For the socket, I believe it takes 3 to 6 months before the bone is fully grown onto the implant. I believe the femoral bone is something that continually remodels, since it is alive. I believe that it is weaker initially after surgery, but strengthens with gradual activity, to the point that it is probably strong enough for impact activity at 6 months.
The evidence from a DEXA study on BHR patients published from Japan is that the bone density in the proximal femur returns to normal 1 year after operation. The at-risk period for femoral neck fracture following the BHR is in the 6 months after surgery. I advise patients not to return to impact sport for 1 year after surgery. For those patients who want to road run, I get them running on a treadmill at 10 months post-op and they resume road running at 12 months post-op. My unit published on activity level after resurfacing some years ago in a group of patients who followed those rules. In young men with a single osteoarthritic hip resurfaced, 92 % played sport and 62 % played impact sport. The ladies were not quite as active, but you can see from the publication that they still had an impressive activity level. In the total group their 10 year implant survival is 99.8 % showing that high activity introduced at a sensible time does not deteriorate the results.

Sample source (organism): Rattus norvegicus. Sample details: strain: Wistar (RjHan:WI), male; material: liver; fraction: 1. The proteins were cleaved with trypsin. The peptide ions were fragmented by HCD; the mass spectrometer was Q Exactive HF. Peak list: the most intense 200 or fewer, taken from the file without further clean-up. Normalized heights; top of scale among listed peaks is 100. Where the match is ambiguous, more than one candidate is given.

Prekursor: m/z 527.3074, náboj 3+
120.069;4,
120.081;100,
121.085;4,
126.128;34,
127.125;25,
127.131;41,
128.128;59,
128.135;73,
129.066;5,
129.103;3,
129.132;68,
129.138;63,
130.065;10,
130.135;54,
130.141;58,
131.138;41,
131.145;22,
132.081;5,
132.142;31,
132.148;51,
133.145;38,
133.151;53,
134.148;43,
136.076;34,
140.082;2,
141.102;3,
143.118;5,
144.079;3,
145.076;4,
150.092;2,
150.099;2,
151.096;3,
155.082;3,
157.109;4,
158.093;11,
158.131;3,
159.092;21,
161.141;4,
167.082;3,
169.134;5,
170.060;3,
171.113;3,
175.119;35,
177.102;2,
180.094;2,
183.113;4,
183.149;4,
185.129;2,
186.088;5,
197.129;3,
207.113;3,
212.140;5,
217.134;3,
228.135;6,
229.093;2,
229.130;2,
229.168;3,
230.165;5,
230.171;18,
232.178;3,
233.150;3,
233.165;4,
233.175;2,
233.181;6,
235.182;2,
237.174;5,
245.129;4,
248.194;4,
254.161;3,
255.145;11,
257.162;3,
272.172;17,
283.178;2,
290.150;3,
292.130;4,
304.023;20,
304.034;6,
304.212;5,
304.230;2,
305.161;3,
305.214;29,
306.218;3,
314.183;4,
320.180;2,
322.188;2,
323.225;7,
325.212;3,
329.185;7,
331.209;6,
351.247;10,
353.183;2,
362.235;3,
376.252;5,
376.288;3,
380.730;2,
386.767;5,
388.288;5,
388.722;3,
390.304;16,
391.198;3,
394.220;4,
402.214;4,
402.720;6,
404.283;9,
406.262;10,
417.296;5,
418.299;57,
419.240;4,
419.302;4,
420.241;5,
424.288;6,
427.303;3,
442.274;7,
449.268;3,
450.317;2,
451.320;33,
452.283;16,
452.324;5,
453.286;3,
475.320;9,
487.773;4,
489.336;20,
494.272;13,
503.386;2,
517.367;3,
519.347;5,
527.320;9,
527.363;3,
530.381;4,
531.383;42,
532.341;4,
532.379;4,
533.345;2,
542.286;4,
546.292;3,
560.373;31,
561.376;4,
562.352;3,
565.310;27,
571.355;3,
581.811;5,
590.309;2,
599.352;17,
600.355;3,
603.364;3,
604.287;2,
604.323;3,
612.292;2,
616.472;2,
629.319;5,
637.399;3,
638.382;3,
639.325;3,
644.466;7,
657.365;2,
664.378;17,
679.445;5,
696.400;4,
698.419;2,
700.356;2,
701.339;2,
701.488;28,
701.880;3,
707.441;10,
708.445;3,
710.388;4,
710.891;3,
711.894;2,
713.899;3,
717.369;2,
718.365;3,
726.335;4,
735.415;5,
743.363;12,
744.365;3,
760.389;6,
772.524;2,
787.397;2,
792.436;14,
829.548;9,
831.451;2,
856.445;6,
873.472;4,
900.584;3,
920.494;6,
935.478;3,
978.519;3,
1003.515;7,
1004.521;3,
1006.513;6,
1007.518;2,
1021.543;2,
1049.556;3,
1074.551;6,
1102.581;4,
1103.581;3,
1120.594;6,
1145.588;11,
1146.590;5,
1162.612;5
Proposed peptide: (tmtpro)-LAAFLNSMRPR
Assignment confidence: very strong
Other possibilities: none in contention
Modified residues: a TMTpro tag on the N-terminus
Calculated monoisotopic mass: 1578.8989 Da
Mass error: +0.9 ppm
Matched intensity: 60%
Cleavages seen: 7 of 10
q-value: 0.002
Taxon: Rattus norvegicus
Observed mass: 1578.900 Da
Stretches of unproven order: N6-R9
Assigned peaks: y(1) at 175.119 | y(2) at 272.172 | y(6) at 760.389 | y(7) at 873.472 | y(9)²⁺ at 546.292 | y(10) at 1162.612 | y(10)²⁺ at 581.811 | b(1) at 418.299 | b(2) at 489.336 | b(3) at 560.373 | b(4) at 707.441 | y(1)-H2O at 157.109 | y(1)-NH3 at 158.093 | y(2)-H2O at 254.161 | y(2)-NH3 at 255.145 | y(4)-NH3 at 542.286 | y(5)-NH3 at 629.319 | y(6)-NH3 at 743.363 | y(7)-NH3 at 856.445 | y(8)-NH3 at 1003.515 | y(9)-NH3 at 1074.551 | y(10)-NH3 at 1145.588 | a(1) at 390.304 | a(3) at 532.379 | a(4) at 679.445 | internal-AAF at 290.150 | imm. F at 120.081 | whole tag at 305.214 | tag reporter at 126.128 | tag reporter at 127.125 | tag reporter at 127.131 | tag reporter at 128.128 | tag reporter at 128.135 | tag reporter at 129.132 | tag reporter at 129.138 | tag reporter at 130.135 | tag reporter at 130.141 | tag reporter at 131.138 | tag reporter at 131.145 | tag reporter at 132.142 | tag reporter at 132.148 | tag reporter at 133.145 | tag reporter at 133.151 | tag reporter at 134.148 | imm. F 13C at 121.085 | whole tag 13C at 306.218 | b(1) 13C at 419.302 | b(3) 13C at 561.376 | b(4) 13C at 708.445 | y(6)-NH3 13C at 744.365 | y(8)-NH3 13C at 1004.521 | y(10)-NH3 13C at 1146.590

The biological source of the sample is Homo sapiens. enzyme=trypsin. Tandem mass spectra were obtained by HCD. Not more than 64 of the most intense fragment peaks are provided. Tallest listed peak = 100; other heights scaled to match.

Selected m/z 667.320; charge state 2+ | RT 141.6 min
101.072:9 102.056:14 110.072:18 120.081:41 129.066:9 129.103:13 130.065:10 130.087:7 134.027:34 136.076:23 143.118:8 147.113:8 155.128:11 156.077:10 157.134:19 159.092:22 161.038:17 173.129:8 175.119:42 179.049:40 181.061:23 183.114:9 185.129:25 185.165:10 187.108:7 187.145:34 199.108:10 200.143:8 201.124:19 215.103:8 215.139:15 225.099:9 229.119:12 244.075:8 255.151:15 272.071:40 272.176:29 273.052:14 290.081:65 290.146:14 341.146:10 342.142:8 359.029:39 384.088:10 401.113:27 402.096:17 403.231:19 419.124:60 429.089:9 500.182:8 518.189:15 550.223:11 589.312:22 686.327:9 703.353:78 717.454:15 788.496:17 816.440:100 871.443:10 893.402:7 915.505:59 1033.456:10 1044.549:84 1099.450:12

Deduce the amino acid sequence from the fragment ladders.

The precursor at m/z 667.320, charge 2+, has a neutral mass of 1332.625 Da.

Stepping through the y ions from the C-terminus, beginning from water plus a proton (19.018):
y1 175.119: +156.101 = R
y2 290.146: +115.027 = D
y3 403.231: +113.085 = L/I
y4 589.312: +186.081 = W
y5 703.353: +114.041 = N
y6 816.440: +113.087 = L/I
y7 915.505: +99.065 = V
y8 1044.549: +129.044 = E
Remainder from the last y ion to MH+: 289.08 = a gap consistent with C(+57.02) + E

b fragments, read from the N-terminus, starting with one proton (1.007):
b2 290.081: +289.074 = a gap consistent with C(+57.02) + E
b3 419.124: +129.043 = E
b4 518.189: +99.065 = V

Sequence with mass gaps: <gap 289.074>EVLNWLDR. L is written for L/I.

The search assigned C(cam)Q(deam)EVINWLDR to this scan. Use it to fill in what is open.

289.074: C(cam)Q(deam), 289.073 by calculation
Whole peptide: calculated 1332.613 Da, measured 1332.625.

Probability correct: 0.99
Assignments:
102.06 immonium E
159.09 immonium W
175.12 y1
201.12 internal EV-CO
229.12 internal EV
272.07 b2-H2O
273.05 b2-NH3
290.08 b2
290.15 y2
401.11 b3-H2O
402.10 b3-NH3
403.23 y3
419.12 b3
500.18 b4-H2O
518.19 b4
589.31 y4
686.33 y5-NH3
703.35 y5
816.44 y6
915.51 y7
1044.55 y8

The bone is well healed at 6-12 weeks. I allow running at 6 months. I do not use cementless resurfacing. I use Smith and Nephew Birmingham hip.